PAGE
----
Sweet Potato Corn Cake

Sweet Potato Corn Cake

Servings: 10
Recipe adapted from www.epicurious.com

3 lbs. sweet potatoes

1 cup fresh sweet corn, cut from the cob

1/2 tsp chili powder

1 tsp cumin

1 tsp salt

1 large egg

⅓ cup yellow cornmeal

1 cup plain breadcrumbs

Steps:

  1. Preheat oven to 400F. With a fork, pierce sweet potato. Wrap sweet potatoes in aluminum foil and bake until tender, 45 minutes to an hour.
  2. Allow sweet potatoes to cool and then scoop the flesh out into a large bowl.
  3. Add remaining ingredients and stir until combined.
  4. Cover mixture and refrigerate up to 30 minutes.
  5. Take out of refrigerator, shape into small patties and place on baking sheet. Bake at 400F for 15-20 minutes, or until lightly brown.

 

Nutrition Facts: Calories 240, Total Fat 1.7g, Saturated Fat 0g, Cholesterol 19mg, Sodium 336mg, Potassium 1198mg, Total Carbohydrates 51g, Fiber 7g, Protein 5g.  

A Tasteful look at Sweet Corn

A Tasteful look at Sweet Corn

A Tasteful look at Sweet Corn

By Danielle Pothier, MS, RD, CHWC, Wellness Specialist Northwestern Lifestyle Medicine and Johanna Setta, Food Access Coordinator, Healthy Roots Collaborative

Is there anything better than eating fresh sweet corn? Its complex sweetness makes it a great accessory to any barbeque. However, corn tends to get a bad rap due to it higher starch content compared to other vegetables, thus believed to offer little or no nutrition value and therefore should not be eaten. When in fact, one ear of corn counts towards one daily serving of vegetables and contains a variety of nutrients, such as fiber (3 grams), protein (4 grams), Vitamin C (15% of the Daily Value), and Thiamin (10% of the Daily Value), to name a few.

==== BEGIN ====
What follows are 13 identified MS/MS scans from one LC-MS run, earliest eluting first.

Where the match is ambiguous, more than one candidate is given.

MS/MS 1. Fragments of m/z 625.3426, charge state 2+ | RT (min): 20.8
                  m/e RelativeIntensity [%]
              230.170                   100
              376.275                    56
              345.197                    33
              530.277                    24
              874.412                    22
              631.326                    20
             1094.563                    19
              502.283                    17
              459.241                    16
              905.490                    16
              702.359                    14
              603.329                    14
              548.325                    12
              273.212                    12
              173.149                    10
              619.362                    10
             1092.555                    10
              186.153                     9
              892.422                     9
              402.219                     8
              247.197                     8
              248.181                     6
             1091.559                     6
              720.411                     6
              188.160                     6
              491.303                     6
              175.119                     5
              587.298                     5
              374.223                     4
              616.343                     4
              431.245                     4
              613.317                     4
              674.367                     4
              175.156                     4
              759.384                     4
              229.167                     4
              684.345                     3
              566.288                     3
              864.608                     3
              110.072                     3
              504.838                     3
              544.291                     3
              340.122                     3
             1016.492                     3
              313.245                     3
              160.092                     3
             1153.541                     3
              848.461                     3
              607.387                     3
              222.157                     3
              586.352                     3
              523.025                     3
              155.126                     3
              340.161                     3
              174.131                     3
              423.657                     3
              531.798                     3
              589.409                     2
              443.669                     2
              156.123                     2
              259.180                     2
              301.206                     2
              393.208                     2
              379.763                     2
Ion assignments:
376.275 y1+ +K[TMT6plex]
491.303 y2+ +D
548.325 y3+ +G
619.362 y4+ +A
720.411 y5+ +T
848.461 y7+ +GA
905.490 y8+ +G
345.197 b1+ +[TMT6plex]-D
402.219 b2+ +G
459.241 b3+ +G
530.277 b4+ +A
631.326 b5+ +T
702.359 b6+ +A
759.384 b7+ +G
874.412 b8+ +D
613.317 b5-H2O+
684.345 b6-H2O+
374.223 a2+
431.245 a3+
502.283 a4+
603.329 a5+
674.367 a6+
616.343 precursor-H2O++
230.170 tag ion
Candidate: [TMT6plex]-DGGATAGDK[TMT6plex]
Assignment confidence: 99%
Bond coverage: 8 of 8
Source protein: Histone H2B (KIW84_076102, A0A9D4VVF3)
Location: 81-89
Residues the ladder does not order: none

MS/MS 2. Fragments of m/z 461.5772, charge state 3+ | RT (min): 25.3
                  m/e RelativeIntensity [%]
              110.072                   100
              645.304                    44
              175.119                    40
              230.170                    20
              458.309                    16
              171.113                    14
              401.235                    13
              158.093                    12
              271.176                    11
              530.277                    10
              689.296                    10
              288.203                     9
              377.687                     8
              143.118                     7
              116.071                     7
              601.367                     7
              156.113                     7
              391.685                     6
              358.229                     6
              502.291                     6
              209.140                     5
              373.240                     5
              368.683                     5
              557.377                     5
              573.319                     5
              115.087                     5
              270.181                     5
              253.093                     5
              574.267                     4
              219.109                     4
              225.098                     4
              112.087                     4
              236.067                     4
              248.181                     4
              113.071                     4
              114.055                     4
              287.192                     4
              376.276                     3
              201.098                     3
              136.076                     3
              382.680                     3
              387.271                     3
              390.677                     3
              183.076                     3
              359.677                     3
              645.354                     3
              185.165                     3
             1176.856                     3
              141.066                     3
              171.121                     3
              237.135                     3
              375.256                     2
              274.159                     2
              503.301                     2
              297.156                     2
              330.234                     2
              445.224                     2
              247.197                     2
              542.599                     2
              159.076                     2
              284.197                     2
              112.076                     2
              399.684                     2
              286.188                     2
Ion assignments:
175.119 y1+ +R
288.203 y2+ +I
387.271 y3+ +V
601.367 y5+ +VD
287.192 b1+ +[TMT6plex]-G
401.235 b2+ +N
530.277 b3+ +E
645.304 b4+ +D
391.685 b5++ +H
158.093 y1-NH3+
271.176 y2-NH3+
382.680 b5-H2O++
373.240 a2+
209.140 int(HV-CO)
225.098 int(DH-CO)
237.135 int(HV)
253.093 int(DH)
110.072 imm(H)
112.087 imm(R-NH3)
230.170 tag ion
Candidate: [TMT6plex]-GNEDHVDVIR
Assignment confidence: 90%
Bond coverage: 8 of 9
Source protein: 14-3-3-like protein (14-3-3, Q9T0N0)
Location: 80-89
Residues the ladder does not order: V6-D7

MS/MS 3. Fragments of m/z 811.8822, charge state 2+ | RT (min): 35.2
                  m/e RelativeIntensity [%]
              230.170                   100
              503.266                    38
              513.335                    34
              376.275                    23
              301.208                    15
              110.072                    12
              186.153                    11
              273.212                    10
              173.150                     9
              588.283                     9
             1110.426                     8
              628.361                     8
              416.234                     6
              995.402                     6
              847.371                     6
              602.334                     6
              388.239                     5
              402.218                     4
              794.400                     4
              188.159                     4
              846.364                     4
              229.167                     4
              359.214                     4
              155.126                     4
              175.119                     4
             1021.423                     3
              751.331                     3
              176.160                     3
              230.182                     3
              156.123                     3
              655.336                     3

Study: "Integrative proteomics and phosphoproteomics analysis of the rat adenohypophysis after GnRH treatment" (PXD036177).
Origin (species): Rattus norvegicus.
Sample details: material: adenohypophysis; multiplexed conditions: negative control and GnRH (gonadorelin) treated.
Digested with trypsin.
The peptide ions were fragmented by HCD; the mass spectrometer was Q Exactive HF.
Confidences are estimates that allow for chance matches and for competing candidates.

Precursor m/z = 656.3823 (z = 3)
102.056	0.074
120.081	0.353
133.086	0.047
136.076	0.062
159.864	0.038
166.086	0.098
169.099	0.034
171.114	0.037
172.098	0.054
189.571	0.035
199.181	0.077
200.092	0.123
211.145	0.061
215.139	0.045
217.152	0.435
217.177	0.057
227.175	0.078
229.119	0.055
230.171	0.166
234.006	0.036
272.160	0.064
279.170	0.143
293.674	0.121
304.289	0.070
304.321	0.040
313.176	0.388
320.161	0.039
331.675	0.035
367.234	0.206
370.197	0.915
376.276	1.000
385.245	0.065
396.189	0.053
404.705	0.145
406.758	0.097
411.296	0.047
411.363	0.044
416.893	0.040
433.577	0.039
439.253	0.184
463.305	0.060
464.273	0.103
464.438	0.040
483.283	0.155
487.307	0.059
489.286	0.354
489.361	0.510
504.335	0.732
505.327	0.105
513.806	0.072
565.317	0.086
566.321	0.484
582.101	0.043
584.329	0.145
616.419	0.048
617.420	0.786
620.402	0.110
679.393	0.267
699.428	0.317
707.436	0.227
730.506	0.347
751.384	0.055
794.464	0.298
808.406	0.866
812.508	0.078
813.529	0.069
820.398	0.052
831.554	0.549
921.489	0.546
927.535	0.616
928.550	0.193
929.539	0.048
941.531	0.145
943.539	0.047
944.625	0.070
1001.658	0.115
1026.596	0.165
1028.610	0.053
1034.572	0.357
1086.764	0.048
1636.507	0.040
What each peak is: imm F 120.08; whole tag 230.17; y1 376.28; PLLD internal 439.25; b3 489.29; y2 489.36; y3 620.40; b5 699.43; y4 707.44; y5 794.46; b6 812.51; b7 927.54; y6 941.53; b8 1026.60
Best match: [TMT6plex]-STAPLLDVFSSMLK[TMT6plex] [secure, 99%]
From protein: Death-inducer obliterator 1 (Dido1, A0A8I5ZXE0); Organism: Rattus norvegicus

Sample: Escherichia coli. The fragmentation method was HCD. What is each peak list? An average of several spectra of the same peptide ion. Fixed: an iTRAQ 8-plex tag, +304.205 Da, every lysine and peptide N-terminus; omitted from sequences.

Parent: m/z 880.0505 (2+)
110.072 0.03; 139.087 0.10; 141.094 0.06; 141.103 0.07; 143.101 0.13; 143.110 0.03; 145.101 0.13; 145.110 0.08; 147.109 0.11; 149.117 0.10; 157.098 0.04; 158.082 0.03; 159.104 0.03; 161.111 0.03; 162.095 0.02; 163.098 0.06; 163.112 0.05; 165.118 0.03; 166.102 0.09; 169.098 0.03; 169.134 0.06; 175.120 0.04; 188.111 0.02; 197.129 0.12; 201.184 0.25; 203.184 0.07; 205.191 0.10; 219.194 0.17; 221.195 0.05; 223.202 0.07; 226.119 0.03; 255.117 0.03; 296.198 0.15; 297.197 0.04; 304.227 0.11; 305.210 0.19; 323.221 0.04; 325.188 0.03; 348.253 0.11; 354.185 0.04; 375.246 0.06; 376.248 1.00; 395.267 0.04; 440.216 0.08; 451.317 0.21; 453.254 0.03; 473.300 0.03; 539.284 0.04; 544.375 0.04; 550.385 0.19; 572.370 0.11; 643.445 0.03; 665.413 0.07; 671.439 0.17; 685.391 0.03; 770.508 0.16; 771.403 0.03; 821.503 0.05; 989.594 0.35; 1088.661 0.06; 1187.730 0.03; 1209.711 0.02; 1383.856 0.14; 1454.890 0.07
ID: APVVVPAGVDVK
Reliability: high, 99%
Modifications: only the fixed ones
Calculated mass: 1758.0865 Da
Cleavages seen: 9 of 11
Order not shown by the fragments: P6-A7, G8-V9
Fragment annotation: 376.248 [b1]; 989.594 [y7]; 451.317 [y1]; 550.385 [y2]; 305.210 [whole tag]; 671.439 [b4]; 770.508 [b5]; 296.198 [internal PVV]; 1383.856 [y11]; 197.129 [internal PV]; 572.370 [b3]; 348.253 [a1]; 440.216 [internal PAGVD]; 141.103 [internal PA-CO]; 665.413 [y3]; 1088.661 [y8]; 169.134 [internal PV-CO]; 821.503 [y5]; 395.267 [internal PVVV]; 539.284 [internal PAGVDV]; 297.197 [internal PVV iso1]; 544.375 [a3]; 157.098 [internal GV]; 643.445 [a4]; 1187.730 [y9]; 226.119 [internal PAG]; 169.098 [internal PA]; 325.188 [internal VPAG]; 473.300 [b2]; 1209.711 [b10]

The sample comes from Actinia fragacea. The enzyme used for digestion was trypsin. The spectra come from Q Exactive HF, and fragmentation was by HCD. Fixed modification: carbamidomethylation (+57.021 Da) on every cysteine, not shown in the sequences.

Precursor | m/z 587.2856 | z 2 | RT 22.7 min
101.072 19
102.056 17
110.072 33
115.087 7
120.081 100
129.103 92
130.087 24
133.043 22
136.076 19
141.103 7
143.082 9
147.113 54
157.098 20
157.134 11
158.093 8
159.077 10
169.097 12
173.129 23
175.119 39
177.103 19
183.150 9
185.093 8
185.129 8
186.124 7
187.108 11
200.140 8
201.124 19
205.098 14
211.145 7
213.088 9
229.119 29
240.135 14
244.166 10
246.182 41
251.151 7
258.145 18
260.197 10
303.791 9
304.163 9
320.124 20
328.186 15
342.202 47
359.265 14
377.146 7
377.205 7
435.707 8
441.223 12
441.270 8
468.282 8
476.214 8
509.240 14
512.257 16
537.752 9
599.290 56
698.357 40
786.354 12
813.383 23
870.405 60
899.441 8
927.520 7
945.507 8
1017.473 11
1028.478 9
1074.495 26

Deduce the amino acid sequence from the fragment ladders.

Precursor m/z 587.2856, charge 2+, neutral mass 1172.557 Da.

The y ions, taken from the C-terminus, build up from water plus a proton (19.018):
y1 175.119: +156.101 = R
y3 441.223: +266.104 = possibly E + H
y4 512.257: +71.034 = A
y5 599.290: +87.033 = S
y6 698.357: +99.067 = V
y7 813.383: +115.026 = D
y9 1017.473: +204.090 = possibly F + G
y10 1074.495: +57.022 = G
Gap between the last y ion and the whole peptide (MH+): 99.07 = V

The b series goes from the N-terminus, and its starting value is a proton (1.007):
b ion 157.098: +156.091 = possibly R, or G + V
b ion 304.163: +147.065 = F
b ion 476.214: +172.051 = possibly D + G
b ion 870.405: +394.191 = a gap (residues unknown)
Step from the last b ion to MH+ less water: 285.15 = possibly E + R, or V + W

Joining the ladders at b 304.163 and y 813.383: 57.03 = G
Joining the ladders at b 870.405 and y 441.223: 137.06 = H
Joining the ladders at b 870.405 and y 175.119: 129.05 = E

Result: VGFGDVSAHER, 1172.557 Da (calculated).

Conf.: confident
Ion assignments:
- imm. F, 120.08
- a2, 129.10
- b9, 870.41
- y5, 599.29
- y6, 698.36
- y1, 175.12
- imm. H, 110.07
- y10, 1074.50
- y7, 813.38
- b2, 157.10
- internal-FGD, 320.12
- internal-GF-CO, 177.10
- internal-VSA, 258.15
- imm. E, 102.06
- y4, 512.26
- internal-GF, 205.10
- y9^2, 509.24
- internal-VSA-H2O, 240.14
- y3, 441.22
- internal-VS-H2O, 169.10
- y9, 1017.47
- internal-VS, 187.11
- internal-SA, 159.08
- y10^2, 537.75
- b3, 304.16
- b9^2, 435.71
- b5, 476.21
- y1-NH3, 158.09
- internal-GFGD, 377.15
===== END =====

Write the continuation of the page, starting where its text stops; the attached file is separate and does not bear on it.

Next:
While corn can be a healthy option, it’s the toppings that could be reconsidered. Next time, instead of smothering it in butter and salt, season your cob of corn with a sprinkle of parmesan cheese or with some of your favorite herbs and spices, such as chili powder, parsley and chives. Corn can also make a great additional to any soup, salad, or salsa.

This crop pops up in Vermont from August to September. There are many varieties of sweet corn and although you might think this crop is a space hog, it’s actually conducive to growing in small backyard spaces. Sweet Corn is wind pollinated, so it’s better planted in blocks not rows.

Sweet Corn is best when it’s fresh. So pick it up from your local farmer and enjoy with your family for dinner that night. If you need to store it for a day or two, pop it in the fridge with the husk on it. If you aren’t ready to eat that week, you can also choose to freeze kernels to enjoy throughout the year by peeling the husks back and shaving the kernels off the cob. Put kernels into a freezer bag and remove the air before sealing and don’t forget this delicious treat is in your freezer.

Looking to buy Sweet Corn? Check out the Farm and Food Directory to find out which farms in Franklin & Grand Isle grow Sweet Corn by going to www.healthyrootsvt.org